Goldman Environmental Prize Winner Julio Cusurichi Palacios on Saving People and Land in the Peruvian Amazon


All photos by Tom Dusenbery.
This is one in a series of interviews with previous winners of the Goldman Environmental Prize. Founded in 1990, the prize is given annually to six grassroots environmentalists working for change around the globe.

Indigenous people's rights just might be one of the hardest causes to embrace given the times we live in. But fighting for small, isolated communities' rights on their land, while searching for systems they can adopt to reach a sustainable use of natural resources--and in Latin America, to boot--well, that must be one of the toughest fights a man can choose.

But that's the fight Julio Cusurichi Palacios chose. Of Shipibo indigenous origin, he has been key in drawing attention to the problems of small communities that remain isolated inside the Peruvian Amazon, who face threats from the mining, logging and oil drilling industries, and are extremely vulnerable to contacts with the outside world.One of Cusurichi Palacios's most important achievements was an initiative to stop intrusion on the territory of indigenous people. By leading the effort, Cusurichi Palacios's work resulted in the creation of a 7,688-square-kilometer reserve for these peoples in 2002. The area was called Madre de Dios (Mother of God).

Today, along with the Native Federation of Madre de Dios River and its Tributaries (or, FENAMAD), the indigenous leader continues to fight to keep the region protected. He's even filed a law suit against the U.S. Departments of Homeland Security, Interior, and Agriculture, as well as three U.S. timber importers for importing big-leaf mahogany from Peru, a violation of the U.S. Endangered Species Act. If the case is successful, it could cut off the main market for this illegal product, thereby diminishing the risk of illegal logging in the reserve.


Julio Cusurichi in his office at FENAMAD.

"We are moving forward in motivating people to think about the future, but we are not moving as fast as we'd like," says Cusurichi Palacios. "Authorities are not sensitive about these issues. I feel laws are created for economic groups, who don't care about the environment or human rights. They look at us and see an obstacle, an opposition to development," adds the leader.

"However, I feel motivated when, day by day, people come to me for advice. That's an indication that we need to go on, always thinking about vulnerable communities. I know solidarity will come to create concrete and direct programs with our communities to help mitigate climate change."

Cusurichi Palacios describes himself as "calm and quiet," and thinks his main purpose is "helping communities in their activities."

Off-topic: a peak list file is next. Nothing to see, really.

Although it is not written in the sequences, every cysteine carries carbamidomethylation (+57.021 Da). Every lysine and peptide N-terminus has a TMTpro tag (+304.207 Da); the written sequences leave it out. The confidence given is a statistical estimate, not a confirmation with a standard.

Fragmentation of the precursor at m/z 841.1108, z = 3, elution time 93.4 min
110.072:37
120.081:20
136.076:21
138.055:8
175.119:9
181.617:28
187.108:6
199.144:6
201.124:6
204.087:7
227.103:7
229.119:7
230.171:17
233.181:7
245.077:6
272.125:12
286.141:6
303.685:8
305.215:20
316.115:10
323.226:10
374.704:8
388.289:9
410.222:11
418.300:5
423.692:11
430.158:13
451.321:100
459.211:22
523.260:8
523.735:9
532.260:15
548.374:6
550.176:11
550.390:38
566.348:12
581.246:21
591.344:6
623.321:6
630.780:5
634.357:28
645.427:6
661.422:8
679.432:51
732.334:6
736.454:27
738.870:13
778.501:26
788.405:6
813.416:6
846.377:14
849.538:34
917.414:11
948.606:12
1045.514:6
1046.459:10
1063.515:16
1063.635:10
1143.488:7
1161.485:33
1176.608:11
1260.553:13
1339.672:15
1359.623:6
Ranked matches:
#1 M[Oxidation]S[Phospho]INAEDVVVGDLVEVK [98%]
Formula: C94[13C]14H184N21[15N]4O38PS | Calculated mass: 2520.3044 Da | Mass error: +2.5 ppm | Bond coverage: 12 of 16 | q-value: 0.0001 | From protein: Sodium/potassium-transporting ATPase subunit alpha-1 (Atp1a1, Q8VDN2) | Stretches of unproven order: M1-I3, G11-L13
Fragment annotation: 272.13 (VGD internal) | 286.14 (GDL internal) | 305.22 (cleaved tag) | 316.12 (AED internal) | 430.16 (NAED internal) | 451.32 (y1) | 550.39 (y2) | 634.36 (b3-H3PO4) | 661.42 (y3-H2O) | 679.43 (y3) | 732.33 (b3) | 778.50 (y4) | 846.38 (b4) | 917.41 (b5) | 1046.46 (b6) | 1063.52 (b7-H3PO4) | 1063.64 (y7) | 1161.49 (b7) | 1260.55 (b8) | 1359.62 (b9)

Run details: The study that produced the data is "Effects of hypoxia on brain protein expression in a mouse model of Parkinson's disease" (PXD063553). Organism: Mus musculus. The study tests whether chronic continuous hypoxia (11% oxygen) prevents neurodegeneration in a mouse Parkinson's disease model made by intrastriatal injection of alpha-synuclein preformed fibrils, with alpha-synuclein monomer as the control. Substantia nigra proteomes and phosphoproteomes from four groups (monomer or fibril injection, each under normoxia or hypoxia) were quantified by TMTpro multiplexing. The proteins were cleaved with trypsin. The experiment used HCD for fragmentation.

"I work with these subjects most of my everyday life, whether directly or indirectly. In the beginning it was difficult for my family, but leaders' achievements are most times the result of our family's support and understanding," he says.


Julio with indigenous leaders from the Peruvian Amazon.

With climate change and environmental problems becoming an evident reality everyday, Cusurichi Palacios says he's worried about the lack of interest from the both North and South American governments. "I feel that those who run the economy are the ones who direct governments for American countries, and that they aren't taking action against social and environmental problems. As a result of industrialization policies, we see how climate change is affecting our countries. I feel these leaders are only focused on money and they don't care about small communities. They don't even recognize the great knowledge these indigenous communities could contribute," he explains.

However, he's also encouraged by citizen and NGOs action, which he says will be key for change. "Everyday I find people doing similar work to mine in different parts of the planet, and those lines of action are undoubtedly great help to warrant our future."

In 2007, Cusurichi Palacios was awarded The Goldman Environmental Prize for South and Central America. Besides the personal reward that meant, he's certain that the main importance of the award resides in showing society how people are fighting.

"This award is very important for all of us who fight for sustainability, because it makes us visible to society and motivates us to continue contributing with humanity besides difficulties and limitations. We are aware that to help more we need to be at decision-making stages, but we are seen as a threat for authorities. See, we think about everybody and about the future of humanity while they think about their government."

Read more about Julio Cusurichi Palacios and see a video showing his work at the Goldman Environmental Prize website. Read about Iceland's salmon-saving Orri Vigfússon, another prize winner, here. Stay tuned for this year's winners, chosen for their commitment to changing the world one cause at a time. Winners will be announced on April 14.
::Goldman Environmental Prize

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